8. 8. “This is the story of two eleven-year old Somali boys living in a small orphanage in Kenya's Northern Frontier District (NFD). While one of them, Ismail, loves to read and dreams of further education, the other, Mukhtar, misses the life he led before the Somali civil war and especially the camels his father taught him to herd and value. Then something happens that makes both boys happy…. The book, written for children of the same age as (or a bit younger than) the protagonists, is based on an existing service the National Library of Kenya provides for areas surrounding the regional capital of Garissa. It celebrates the aspirations of both boys, putting his camel-herding skills to good use in the case of Mukhtar, while Ismail wants to read and study. It is written with sensitivity and has beautiful illustrations….” Reviewer: Lidwien Kapteijns Wellesley College University . Copyright 2010 Africa Access Complete review http://www.africaaccessreview.org/aar/detail.aspx?r=2355 Great Picture Book
  9. 9. Complete review at http://www.africaaccessreview.org/aar/detail.aspx?r=2355 “Many student refugees have problems with the local U.S. population pronouncing family names. Williams focuses on this common frustration in My Name is Sangoel. After his father was killed in the long-term Sudanese civil war, he, his mother, and sister immigrate to the U.S. Among the many issues in the United States that Sangoel must deal is name calling and malicious jokes. He is particularly sensitive to the pronunciation of his name since his dignity rests with his name. At school, he cleverly creates a way for the students and teachers to pronounce his Dinka name with some accuracy….” Reviewer: Patricia Kuntz, Madison Wisconsin Copyright 2009 Multicultural Review Great Picture Book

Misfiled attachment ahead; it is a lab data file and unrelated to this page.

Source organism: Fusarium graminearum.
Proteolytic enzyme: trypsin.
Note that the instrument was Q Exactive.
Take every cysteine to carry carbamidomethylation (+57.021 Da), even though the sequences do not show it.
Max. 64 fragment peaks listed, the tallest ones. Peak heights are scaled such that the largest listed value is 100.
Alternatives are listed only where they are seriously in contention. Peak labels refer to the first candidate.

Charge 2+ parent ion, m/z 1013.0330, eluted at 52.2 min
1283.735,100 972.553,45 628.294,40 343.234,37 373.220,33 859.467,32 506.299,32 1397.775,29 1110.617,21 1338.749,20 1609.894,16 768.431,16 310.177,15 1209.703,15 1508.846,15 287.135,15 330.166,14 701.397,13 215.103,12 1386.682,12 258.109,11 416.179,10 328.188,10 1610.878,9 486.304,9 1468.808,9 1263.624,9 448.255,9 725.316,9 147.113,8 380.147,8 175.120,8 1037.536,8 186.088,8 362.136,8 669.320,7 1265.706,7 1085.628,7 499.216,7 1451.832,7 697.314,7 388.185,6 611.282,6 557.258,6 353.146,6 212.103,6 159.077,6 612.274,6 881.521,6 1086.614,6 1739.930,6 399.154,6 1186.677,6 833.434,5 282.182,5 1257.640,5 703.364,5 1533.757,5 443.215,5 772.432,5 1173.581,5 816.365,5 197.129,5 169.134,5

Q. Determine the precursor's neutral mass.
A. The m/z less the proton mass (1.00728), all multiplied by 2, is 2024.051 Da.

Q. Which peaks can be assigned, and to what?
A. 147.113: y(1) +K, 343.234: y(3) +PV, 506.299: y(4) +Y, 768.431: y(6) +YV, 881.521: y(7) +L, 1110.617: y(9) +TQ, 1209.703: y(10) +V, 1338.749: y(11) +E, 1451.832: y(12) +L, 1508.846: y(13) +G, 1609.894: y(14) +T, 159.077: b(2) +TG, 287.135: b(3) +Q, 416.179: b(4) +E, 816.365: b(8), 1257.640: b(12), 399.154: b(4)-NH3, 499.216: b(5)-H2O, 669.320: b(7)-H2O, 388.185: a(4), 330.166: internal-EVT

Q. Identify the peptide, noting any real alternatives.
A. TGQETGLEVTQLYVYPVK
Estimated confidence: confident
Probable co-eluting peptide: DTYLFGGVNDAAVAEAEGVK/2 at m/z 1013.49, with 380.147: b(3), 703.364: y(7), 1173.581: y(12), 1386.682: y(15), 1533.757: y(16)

10. 10. “….Mallam's spare story, coupled with her lovely illustrations, sparks the reader's imagination and rouses their curiosity about history, human development, and the beginning of time. Since her story transcends continents and cultures, it emphasizes human commonality. This theme continues with the sexes: Dende Maro is male, and the original shape that eventually becomes all shapes is female. Therefore, Dende Maro presents a balanced male/female worldview, with the female being responsible for existence in general and the male acting as a guide for humans.” Reviewed by: Joyce M. Youmans, Independent Scholar Copyright © 2009 by Africa Access Complete review at http://www.africaaccessreview.org/aar/detail.aspx?r=2302 Great Picture Book